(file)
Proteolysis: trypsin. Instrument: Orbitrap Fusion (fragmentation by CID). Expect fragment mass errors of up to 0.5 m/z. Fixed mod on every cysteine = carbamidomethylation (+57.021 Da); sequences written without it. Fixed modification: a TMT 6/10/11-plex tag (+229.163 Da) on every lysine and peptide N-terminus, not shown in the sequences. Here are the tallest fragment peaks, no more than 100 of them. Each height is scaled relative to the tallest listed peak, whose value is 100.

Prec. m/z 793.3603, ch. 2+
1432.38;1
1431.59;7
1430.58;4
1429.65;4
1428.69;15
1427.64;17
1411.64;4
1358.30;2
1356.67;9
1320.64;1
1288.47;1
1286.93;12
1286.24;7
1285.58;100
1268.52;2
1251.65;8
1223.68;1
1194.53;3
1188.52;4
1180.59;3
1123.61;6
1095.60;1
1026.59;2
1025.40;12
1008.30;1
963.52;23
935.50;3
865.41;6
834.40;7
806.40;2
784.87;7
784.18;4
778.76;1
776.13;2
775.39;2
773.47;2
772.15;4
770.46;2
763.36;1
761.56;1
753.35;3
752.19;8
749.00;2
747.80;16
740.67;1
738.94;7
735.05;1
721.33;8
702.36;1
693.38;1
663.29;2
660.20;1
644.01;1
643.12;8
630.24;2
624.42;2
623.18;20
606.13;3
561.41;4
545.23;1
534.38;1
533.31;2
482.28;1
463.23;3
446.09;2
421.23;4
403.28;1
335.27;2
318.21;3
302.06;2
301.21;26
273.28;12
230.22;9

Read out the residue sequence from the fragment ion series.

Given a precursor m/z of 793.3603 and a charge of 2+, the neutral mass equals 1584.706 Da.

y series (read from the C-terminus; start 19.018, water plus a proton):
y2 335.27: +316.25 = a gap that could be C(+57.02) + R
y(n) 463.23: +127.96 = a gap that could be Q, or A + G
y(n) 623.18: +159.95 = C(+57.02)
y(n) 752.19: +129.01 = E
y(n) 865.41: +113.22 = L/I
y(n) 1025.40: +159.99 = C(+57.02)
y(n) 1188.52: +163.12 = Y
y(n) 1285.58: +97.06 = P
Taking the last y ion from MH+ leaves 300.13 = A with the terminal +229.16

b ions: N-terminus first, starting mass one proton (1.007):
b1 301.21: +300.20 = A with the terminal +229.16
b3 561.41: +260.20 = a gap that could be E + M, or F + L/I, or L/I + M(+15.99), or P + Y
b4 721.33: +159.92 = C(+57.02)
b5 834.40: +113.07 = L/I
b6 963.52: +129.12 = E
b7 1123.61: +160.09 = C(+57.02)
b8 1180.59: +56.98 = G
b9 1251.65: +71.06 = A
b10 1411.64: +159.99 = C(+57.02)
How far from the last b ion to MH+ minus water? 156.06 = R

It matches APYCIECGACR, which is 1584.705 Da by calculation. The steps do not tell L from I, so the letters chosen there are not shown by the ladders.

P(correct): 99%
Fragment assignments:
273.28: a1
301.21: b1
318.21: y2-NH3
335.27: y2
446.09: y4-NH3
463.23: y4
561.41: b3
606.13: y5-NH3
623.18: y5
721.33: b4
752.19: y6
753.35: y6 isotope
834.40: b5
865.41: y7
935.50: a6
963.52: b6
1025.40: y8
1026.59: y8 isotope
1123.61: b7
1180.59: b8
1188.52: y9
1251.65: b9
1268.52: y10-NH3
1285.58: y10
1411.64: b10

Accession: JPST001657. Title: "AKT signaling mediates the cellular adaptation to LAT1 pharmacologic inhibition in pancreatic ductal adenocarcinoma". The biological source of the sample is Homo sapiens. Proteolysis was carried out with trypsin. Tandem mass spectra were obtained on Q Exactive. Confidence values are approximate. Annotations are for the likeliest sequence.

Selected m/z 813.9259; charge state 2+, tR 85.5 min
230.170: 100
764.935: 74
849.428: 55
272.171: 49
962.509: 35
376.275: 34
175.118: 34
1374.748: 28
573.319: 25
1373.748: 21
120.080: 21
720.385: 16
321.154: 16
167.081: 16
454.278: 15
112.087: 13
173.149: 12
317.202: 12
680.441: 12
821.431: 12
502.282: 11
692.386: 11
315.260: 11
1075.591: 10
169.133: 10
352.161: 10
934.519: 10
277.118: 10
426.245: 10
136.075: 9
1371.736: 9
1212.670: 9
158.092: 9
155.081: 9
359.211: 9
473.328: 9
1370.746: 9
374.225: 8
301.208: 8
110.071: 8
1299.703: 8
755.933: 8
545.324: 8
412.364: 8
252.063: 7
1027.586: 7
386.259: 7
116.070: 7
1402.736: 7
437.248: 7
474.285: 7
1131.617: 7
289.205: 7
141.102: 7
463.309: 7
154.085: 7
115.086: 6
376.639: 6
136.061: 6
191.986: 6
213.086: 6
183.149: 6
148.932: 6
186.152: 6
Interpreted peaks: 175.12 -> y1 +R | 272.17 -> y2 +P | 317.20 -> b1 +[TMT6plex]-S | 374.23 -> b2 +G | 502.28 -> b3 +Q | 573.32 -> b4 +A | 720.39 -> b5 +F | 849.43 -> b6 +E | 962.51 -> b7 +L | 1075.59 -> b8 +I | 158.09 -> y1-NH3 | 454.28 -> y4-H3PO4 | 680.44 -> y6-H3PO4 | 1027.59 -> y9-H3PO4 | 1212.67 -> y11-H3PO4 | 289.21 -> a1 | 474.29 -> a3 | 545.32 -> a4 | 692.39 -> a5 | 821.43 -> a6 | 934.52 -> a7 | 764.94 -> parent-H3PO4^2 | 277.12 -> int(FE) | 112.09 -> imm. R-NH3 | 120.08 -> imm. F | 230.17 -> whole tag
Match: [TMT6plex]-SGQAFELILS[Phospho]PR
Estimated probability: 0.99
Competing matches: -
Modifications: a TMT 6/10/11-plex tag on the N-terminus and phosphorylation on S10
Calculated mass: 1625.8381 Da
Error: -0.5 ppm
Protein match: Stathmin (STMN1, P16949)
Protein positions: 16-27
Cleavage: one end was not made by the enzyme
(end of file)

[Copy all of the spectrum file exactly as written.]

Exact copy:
Proteolysis: trypsin. Instrument: Orbitrap Fusion (fragmentation by CID). Expect fragment mass errors of up to 0.5 m/z. Fixed mod on every cysteine = carbamidomethylation (+57.021 Da); sequences written without it. Fixed modification: a TMT 6/10/11-plex tag (+229.163 Da) on every lysine and peptide N-terminus, not shown in the sequences. Here are the tallest fragment peaks, no more than 100 of them. Each height is scaled relative to the tallest listed peak, whose value is 100.

Prec. m/z 793.3603, ch. 2+
1432.38;1
1431.59;7
1430.58;4
1429.65;4
1428.69;15
1427.64;17
1411.64;4
1358.30;2
1356.67;9
1320.64;1
1288.47;1
1286.93;12
1286.24;7
1285.58;100
1268.52;2
1251.65;8
1223.68;1
1194.53;3
1188.52;4
1180.59;3
1123.61;6
1095.60;1
1026.59;2
1025.40;12
1008.30;1
963.52;23
935.50;3
865.41;6
834.40;7
806.40;2
784.87;7
784.18;4
778.76;1
776.13;2
775.39;2
773.47;2
772.15;4
770.46;2
763.36;1
761.56;1
753.35;3
752.19;8
749.00;2
747.80;16
740.67;1
738.94;7
735.05;1
721.33;8
702.36;1
693.38;1
663.29;2
660.20;1
644.01;1
643.12;8
630.24;2
624.42;2
623.18;20
606.13;3
561.41;4
545.23;1
534.38;1
533.31;2
482.28;1
463.23;3
446.09;2
421.23;4
403.28;1
335.27;2
318.21;3
302.06;2
301.21;26
273.28;12
230.22;9

Read out the residue sequence from the fragment ion series.

Given a precursor m/z of 793.3603 and a charge of 2+, the neutral mass equals 1584.706 Da.

y series (read from the C-terminus; start 19.018, water plus a proton):
y2 335.27: +316.25 = a gap that could be C(+57.02) + R
y(n) 463.23: +127.96 = a gap that could be Q, or A + G
y(n) 623.18: +159.95 = C(+57.02)
y(n) 752.19: +129.01 = E
y(n) 865.41: +113.22 = L/I
y(n) 1025.40: +159.99 = C(+57.02)
y(n) 1188.52: +163.12 = Y
y(n) 1285.58: +97.06 = P
Taking the last y ion from MH+ leaves 300.13 = A with the terminal +229.16

b ions: N-terminus first, starting mass one proton (1.007):
b1 301.21: +300.20 = A with the terminal +229.16
b3 561.41: +260.20 = a gap that could be E + M, or F + L/I, or L/I + M(+15.99), or P + Y
b4 721.33: +159.92 = C(+57.02)
b5 834.40: +113.07 = L/I
b6 963.52: +129.12 = E
b7 1123.61: +160.09 = C(+57.02)
b8 1180.59: +56.98 = G
b9 1251.65: +71.06 = A
b10 1411.64: +159.99 = C(+57.02)
How far from the last b ion to MH+ minus water? 156.06 = R

It matches APYCIECGACR, which is 1584.705 Da by calculation. The steps do not tell L from I, so the letters chosen there are not shown by the ladders.

P(correct): 99%
Fragment assignments:
273.28: a1
301.21: b1
318.21: y2-NH3
335.27: y2
446.09: y4-NH3
463.23: y4
561.41: b3
606.13: y5-NH3
623.18: y5
721.33: b4
752.19: y6
753.35: y6 isotope
834.40: b5
865.41: y7
935.50: a6
963.52: b6
1025.40: y8
1026.59: y8 isotope
1123.61: b7
1180.59: b8
1188.52: y9
1251.65: b9
1268.52: y10-NH3
1285.58: y10
1411.64: b10

Accession: JPST001657. Title: "AKT signaling mediates the cellular adaptation to LAT1 pharmacologic inhibition in pancreatic ductal adenocarcinoma". The biological source of the sample is Homo sapiens. Proteolysis was carried out with trypsin. Tandem mass spectra were obtained on Q Exactive. Confidence values are approximate. Annotations are for the likeliest sequence.

Selected m/z 813.9259; charge state 2+, tR 85.5 min
230.170: 100
764.935: 74
849.428: 55
272.171: 49
962.509: 35
376.275: 34
175.118: 34
1374.748: 28
573.319: 25
1373.748: 21
120.080: 21
720.385: 16
321.154: 16
167.081: 16
454.278: 15
112.087: 13
173.149: 12
317.202: 12
680.441: 12
821.431: 12
502.282: 11
692.386: 11
315.260: 11
1075.591: 10
169.133: 10
352.161: 10
934.519: 10
277.118: 10
426.245: 10
136.075: 9
1371.736: 9
1212.670: 9
158.092: 9
155.081: 9
359.211: 9
473.328: 9
1370.746: 9
374.225: 8
301.208: 8
110.071: 8
1299.703: 8
755.933: 8
545.324: 8
412.364: 8
252.063: 7
1027.586: 7
386.259: 7
116.070: 7
1402.736: 7
437.248: 7
474.285: 7
1131.617: 7
289.205: 7
141.102: 7
463.309: 7
154.085: 7
115.086: 6
376.639: 6
136.061: 6
191.986: 6
213.086: 6
183.149: 6
148.932: 6
186.152: 6
Interpreted peaks: 175.12 -> y1 +R | 272.17 -> y2 +P | 317.20 -> b1 +[TMT6plex]-S | 374.23 -> b2 +G | 502.28 -> b3 +Q | 573.32 -> b4 +A | 720.39 -> b5 +F | 849.43 -> b6 +E | 962.51 -> b7 +L | 1075.59 -> b8 +I | 158.09 -> y1-NH3 | 454.28 -> y4-H3PO4 | 680.44 -> y6-H3PO4 | 1027.59 -> y9-H3PO4 | 1212.67 -> y11-H3PO4 | 289.21 -> a1 | 474.29 -> a3 | 545.32 -> a4 | 692.39 -> a5 | 821.43 -> a6 | 934.52 -> a7 | 764.94 -> parent-H3PO4^2 | 277.12 -> int(FE) | 112.09 -> imm. R-NH3 | 120.08 -> imm. F | 230.17 -> whole tag
Match: [TMT6plex]-SGQAFELILS[Phospho]PR
Estimated probability: 0.99
Competing matches: -
Modifications: a TMT 6/10/11-plex tag on the N-terminus and phosphorylation on S10
Calculated mass: 1625.8381 Da
Error: -0.5 ppm
Protein match: Stathmin (STMN1, P16949)
Protein positions: 16-27
Cleavage: one end was not made by the enzyme